by Sebastian Junger
Simon & Schuster, 2021.
Hardback, 160 pages, $26.

Reviewed by Daniel James Sundahl

An example of freedom is a bird being let out of a cage, or a prisoner being released from prison after serving a certain amount of time, or a woman regaining her independence after a bad marriage, or boldness in behavior or lack of modesty or the unrestricted use of public facilities, and so forth and so on. Or it’s a state of being free and independent.

My Encyclopedia of Philosophy offers a good many pages on freedom’s history, its philosophical and social dimensions, and on freedom as a moral concept—which means always in the relations of man-to-man or to specific conditions in social life when freedom can be restricted, or perhaps better to say constrained or constricted.

Differences in usage are always possible. Easy, for example, to recall Fenimore Cooper’s The Pioneers and the moment Natty Bumppo stands with his long rifle watching the westward movement: “This comes of settling a country.” Freedom as rapaciousness.

Sebastian Junger’s little book is titled simply Freedom and requires a mere 150 pages to deal with what one might call a particular kind of freedom, but it’s important to note that although its argument is for a particular kind of freedom—which is the exercise of some particular interest or form of activity and the satisfaction of certain desires—that exercise seems always to confront varieties of obstacles.

As it perhaps should be. Junger is no ancestor to Natty Bumppo uttering his jeremiad, nor is he Huck Finn striking out for the territory ahead.

“The change,” he writes, “was immediate. The country opened up west of Harrisburg and suddenly we could drink from streams and build fires without getting caught and sleep pretty much anywhere we wanted.” Junger and some friends are on a walk following railroad lines that run along the Juniata River, a tributary of the Susquehanna. To walk its length is to cover a bit more than 120 miles, as the crow flies, from Harrisburg to Huntington, along mountain ridges from east to west.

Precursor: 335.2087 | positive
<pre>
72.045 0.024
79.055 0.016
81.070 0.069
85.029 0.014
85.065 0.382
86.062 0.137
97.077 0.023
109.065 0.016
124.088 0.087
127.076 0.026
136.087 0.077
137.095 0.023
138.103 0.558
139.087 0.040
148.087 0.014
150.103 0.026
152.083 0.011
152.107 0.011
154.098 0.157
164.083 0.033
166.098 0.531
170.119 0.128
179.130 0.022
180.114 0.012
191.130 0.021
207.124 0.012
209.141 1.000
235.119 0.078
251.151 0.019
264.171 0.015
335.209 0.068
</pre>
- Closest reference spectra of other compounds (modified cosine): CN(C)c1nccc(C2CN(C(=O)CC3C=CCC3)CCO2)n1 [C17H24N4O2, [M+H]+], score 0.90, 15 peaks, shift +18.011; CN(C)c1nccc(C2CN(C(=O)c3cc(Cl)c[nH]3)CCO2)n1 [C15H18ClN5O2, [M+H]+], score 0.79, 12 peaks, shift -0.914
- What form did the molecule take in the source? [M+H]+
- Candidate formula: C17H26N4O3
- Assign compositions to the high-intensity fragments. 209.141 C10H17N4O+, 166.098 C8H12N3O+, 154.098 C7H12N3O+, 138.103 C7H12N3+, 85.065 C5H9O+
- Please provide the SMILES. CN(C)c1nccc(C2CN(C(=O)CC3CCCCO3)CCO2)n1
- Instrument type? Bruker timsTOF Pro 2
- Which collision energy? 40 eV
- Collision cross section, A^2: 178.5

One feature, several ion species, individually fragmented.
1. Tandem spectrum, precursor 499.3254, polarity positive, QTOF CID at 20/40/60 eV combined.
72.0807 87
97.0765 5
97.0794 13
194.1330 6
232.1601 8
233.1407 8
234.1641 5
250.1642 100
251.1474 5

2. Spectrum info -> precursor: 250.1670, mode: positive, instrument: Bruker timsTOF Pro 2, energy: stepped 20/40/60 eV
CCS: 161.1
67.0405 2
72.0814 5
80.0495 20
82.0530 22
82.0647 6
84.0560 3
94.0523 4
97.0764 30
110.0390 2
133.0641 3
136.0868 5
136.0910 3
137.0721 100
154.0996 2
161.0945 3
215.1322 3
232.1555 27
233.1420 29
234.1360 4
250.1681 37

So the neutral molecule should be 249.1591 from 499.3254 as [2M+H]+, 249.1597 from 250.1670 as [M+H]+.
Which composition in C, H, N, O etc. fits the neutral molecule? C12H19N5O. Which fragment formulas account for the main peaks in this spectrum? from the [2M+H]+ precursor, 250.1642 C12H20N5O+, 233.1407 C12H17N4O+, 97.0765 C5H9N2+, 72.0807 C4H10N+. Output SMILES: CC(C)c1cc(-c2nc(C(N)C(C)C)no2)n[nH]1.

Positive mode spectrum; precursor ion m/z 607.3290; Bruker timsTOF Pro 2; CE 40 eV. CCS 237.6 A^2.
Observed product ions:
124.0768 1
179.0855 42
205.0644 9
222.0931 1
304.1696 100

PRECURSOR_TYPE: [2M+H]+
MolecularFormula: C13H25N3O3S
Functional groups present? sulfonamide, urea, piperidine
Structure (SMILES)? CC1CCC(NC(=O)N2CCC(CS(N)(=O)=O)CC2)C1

One can think of other examples like Daniel Boone or Henry David Thoreau’s little treatise on walking, the latter with the interesting thesis that walking is an expansion of the soul as opposed to, say, merely exercise.

But again, “The change,” he says, “was immediate.” They’d been walking the railroad tracks and then into the Amish country “by winter.” There were woods and streams and windbreaks, all places “where a man could easily pass the night unnoticed.” They went to sleep one night just above Christiana, a small town in Lancaster County. There was a snowstorm and they listened to the clatter of carriage horses on the streets below, likely from Amish horses. At dawn, they walked into town for pancakes and coffee “and then headed on up the railroad tracks before anyone whose job it was to stop us even knew we’d been there.”

I’m guessing here, but the principle seems to be that if one is not causing harm, well, one should be able to keep doing whatever that activity happens to be, philosophically speaking. And walking is the best way to exercise that principle without others knowing.